Donna McDonald is a big game guide and outfitter in Montana. There were not many women in the sport when she started, and she’s on a mission to change that.
She Guides is sponsored by Remington Outdoor Company
I don’t remember not hunting, so that’s a great memory in itself.
I’ve been fortunate to live at a homestead ranch that my grandfather built in 1910. My dad absolutely loved hunting and sharing it with others. Long before we ever became an outfitting business, you never knew who was going to walk through the door. My dad would bump into folks in town or at work and he’d say ‘come to the ranch and we’ll help you out.’ I remember following my dad around. The first few trips were more educational; what to do if you got lost, how to stay alive. He let me carry around a single shot .22, but he kept the bullets in his pocket. I still felt like I was a pretty deadly animal myself out there. I always had a passion for it, a love for it.
I’m 58 now; when I was in my teens it was not so cool to be a woman hunter.
Thank goodness that has changed. My hat is off to all you ladies who helped make that happen! When I started, I didn’t have a whole lot of women in the industry I could turn to for advice. My father and my brother were very supportive and once I became a wife, my husband was as well. I actually hunt a lot more than he does, but he puts up with all my taking off at the strangest hours and doing crazy things!
When I started guiding I was in my 20s and a woman guide was pretty much unheard of.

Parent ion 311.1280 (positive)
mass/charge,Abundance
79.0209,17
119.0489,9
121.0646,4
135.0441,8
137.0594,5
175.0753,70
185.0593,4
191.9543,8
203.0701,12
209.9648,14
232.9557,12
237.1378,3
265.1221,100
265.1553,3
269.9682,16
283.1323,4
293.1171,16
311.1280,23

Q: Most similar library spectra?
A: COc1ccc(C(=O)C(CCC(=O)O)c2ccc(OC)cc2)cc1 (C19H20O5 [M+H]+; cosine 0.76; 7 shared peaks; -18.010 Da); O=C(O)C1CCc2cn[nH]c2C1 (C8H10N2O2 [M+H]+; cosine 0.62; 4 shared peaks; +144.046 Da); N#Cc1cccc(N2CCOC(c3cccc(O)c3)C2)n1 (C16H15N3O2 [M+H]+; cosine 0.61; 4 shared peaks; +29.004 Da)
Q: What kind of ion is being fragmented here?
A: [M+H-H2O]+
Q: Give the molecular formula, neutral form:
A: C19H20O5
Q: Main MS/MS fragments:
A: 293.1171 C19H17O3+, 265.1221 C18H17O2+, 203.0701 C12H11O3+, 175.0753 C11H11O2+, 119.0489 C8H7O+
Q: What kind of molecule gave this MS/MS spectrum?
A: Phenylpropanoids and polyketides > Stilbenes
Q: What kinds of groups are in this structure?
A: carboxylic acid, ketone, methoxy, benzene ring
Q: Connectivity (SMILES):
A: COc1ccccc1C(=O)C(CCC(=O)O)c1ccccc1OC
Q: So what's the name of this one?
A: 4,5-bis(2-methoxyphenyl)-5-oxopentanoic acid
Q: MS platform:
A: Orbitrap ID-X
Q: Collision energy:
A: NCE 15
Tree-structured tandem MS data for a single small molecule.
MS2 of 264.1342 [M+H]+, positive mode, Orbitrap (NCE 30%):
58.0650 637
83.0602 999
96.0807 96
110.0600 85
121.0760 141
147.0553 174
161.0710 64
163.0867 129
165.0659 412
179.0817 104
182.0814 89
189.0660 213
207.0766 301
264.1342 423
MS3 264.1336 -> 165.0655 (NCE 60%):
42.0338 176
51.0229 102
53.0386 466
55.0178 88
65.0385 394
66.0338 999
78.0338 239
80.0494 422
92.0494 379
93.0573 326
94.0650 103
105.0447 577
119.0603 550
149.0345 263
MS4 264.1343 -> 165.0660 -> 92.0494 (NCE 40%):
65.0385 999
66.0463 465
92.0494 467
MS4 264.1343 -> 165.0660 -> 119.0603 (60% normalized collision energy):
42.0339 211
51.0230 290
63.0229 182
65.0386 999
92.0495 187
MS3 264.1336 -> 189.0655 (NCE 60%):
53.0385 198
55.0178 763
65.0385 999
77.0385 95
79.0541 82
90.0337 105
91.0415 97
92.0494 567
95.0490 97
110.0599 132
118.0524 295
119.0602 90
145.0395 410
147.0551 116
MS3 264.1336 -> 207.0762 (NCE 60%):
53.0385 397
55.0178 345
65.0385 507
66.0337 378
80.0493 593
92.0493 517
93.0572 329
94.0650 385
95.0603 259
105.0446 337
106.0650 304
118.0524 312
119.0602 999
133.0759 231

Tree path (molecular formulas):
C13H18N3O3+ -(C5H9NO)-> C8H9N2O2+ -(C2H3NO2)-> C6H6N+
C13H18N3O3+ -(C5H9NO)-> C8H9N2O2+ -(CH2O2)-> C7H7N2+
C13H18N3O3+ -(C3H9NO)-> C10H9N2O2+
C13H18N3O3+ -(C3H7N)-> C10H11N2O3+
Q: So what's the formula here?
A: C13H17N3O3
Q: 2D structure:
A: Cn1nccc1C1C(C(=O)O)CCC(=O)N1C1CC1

One of the first fellas I guided said it was the best guided hunt he’d ever been on, that he’d never learned so much, or had so many opportunities at an animal. But still, after the hunt he said to me, ‘My wife is not going to understand. When I talk about my hunt, I’m going to refer to you as Don instead of Donna.’ When people looked at my husband and me hunting together, their attitude would be ‘I hope he gets something … oh, and I hope she doesn’t slow him down very much.’ He would put them all in their place and say, ‘She’s the hunter, not me. I’m the one stepping on the twigs, I’m the one goofing the hunt up, she’s telling ME to be quiet! If you want the best guide, you want HER!’
We don’t even use the word kill when we talk about it; we say harvest.
If I have someone on the phone who calls me up and they are just talking about ‘I want to kill this, I want to kill that. I want it to be this big …’ I usually send them somewhere else. If people aren’t going to appreciate what the outdoors has to offer and the beauty of an area, and all they’re going to get out of it is the ‘kill,’ that’s not a good fit for me. I’m getting too old to book people who aren’t going to be a good fit. I don’t want to sound stuck-up, by any means, but I just want to help people appreciate the outdoors and I feel as an outfitter that’s our job. It’s to get them into the game, it’s to get them an opportunity … but, that’s just a part of it.
We have been running a women’s hunting program for about 10 years where we take a week and we teach ladies about the outdoors.
We teach them how to track, how to look into the tree, not just at the tree. What’s this tree going to offer you for shelter, for survival. We take them to the shooting range, we build confidence. The big job is building confidence and a love of the outdoors, and after that, the hunting just comes naturally. The program is not all about hunting, that’s something I strive for. It is making sure they’re looking around, that they’re enjoying and appreciating the outdoors.
I love to teach children to hunt, their little minds are so amazing. But telling them to sit still for an hour hoping something comes in, that’s like torture. Don’t do that to a child! We’ll start to identify plants, or look for tracks, or why did that tree grow crooked like that? If you’re looking at the whole picture, THAT is when you see the animal, not when you’re looking only for that 1 thing.